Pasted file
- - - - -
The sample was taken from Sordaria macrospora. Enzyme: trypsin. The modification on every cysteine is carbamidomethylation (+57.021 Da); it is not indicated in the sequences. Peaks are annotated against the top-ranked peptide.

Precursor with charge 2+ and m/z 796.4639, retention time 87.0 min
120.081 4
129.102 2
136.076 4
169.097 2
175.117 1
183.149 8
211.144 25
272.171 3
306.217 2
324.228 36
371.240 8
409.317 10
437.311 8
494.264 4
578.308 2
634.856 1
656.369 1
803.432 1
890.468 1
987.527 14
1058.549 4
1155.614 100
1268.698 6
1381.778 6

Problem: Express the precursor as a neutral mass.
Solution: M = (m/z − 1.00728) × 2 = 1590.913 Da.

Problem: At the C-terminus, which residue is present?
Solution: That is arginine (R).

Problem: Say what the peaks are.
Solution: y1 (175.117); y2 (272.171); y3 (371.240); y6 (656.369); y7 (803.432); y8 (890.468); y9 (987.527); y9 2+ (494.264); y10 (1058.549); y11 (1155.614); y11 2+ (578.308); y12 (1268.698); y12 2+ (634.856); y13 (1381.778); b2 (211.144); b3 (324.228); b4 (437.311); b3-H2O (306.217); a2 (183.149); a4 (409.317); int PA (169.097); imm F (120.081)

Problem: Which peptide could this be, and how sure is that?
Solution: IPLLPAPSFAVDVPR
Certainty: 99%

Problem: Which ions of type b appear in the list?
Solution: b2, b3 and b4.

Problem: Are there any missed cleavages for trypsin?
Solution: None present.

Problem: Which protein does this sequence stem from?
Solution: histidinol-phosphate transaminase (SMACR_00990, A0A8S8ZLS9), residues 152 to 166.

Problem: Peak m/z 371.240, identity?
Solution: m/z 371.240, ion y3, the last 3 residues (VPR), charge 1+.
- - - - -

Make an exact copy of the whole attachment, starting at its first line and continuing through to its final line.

The sample was taken from Sordaria macrospora. Enzyme: trypsin. The modification on every cysteine is carbamidomethylation (+57.021 Da); it is not indicated in the sequences. Peaks are annotated against the top-ranked peptide.

Precursor with charge 2+ and m/z 796.4639, retention time 87.0 min
120.081 4
129.102 2
136.076 4
169.097 2
175.117 1
183.149 8
211.144 25
272.171 3
306.217 2
324.228 36
371.240 8
409.317 10
437.311 8
494.264 4
578.308 2
634.856 1
656.369 1
803.432 1
890.468 1
987.527 14
1058.549 4
1155.614 100
1268.698 6
1381.778 6

Problem: Express the precursor as a neutral mass.
Solution: M = (m/z − 1.00728) × 2 = 1590.913 Da.

Problem: At the C-terminus, which residue is present?
Solution: That is arginine (R).

Problem: Say what the peaks are.
Solution: y1 (175.117); y2 (272.171); y3 (371.240); y6 (656.369); y7 (803.432); y8 (890.468); y9 (987.527); y9 2+ (494.264); y10 (1058.549); y11 (1155.614); y11 2+ (578.308); y12 (1268.698); y12 2+ (634.856); y13 (1381.778); b2 (211.144); b3 (324.228); b4 (437.311); b3-H2O (306.217); a2 (183.149); a4 (409.317); int PA (169.097); imm F (120.081)

Problem: Which peptide could this be, and how sure is that?
Solution: IPLLPAPSFAVDVPR
Certainty: 99%

Problem: Which ions of type b appear in the list?
Solution: b2, b3 and b4.

Problem: Are there any missed cleavages for trypsin?
Solution: None present.

Problem: Which protein does this sequence stem from?
Solution: histidinol-phosphate transaminase (SMACR_00990, A0A8S8ZLS9), residues 152 to 166.

Problem: Peak m/z 371.240, identity?
Solution: m/z 371.240, ion y3, the last 3 residues (VPR), charge 1+.